In contrast, the one-page profile helps us to see their important relationships and connections, passions, hobbies and interests and in so much detail that you know the newspapers that matter to them or what their culture or faith means to them. This has intrinsic value far beyond the tick box plan on admission.
This depth of knowledge about what is important to someone is central to person-centred care and the very bedrock of personalisation. Looking at Winifred’s one-page profile, you get a real essence of who she is. A one-page profile, therefore, is the foundation of personalisation. Without this information the person’s limitations, difficulties and dementia will always be seen first.
Other one-page profiles
In a different example, Tanya facilitated a meeting for a gentleman who had lived in the care setting for just a few months. In all that time the staff had been unable to successfully offer him any support to meet his personal care needs. Whenever they tried, no matter how, he would become increasingly distressed.
At a meeting with his daughter-in-law we talked about what had made her successful in supporting him and what she did differently to the staff. She said she didn’t know, but perhaps they sang the wrong songs. It was as simple as that. They sang. We asked what they sang together, and she said “anything with bounce, Daisy daisy was a good one, but be prepared to sing it over and over”.
The staff were sceptical at first, thinking it was too simple, but agreed to give it a try. It worked immediately. From that day, staff have been able to support this gentleman with all his personal care needs and his daughter-in-law has felt able to just enjoy spending time with him.
In another meeting, staff mentioned that a gentleman was being “very fussy” about food and drink, eating ravenously some days and on others, seeming disinterested in any food or drinks. Tanya observed that he paid attention when some participants contributed, but seemed uninterested when others spoke. A simple change of positions showed he could neither hear nor see clearly on his right side. Further questioning led Tanya to guess that the man’s days of enforced fasting occurred when staff inadvertently placed food on that side. The solution was obvious and, once captured on his one-page profile, the effect was immediate.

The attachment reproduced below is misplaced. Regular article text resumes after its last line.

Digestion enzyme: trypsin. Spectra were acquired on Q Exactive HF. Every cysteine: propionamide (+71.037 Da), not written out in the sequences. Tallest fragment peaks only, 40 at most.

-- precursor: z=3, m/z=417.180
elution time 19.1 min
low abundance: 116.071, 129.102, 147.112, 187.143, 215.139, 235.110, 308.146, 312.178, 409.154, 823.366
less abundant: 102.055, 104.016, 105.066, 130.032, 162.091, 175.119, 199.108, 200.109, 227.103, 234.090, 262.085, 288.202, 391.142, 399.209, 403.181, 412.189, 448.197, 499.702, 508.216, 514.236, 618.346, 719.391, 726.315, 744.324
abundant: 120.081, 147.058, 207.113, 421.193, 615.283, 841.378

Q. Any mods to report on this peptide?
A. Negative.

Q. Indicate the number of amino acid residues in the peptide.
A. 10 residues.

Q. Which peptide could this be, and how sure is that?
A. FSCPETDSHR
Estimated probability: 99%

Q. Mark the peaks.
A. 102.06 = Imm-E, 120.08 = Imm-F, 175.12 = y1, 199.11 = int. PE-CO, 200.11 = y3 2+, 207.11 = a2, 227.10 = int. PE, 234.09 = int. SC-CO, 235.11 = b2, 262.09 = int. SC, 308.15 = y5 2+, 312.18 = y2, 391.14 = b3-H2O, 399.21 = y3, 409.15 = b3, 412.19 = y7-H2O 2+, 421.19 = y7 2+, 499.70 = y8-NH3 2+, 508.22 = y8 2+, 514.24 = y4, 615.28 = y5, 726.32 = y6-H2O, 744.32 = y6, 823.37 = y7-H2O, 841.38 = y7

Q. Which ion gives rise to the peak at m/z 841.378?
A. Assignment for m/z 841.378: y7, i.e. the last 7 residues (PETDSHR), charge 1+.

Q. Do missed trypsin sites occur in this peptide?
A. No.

Creating one-page profiles
Historically we know that care services pay great attention to what is important for people, focusing on what it takes to keep people healthy and safe, whilst what is important to people is often seen as something we do if we have enough time or enough staff. Personalisation brings this back into balance. Recognising that people are the experts in their own lives means we must know and pay attention to what matters to people to deliver support in the context of how people want to live.
Developing a one-page profile is more like being a detective than doing a questionnaire. It is not just finding the answer to a question, but also trying to establish the level of importance attached to an answer, or what an answer tells us about the help and support a person needs in their life. To do this we always have to ask follow-up questions, but we never ask “why?” “Why?” is a request to justify and explain. A better question to ask is: “Tell me more about that…”. We want to start a conversation, to learn what matters to the person from their perspective. The goal is learning deeply, not getting through as many questions as possible.
One-page profiles consist of questions that are deceptively simple. Experience tells us that asking direct questions rarely works. Merely asking a person or their families “What is important to you?” and “How do you want to be supported?” is unlikely to lead to the rich information we need. Equally, seeing a one-page profile as another form to fill out does not do the process justice.
Instead, the information for a one-page profile is drawn out through in-depth conversation and learning about people in different ways. The profile is simply a way to record the wealth of information we gather.
Ask yourself: “If I had only two minutes to share my top tips about supporting the people I love to live well, what would I say?” Now read through your care assessments. Is there a question there that would get that answer?
If we want different answers, we need to start asking different questions.
Importantly, a one-page profile offers the structure to ask different questions and listen differently to the answers.
Winifred’s one-page profile
Her daughters Bernie and Maureen who visit daily.
Pat her daughter who travels up from London to visit and Marie who lives in Liverpool and visits fortnightly.
Seeing Kevin and David, who are Bernie and Maureen’s spouses – they remind Winifred of her brothers.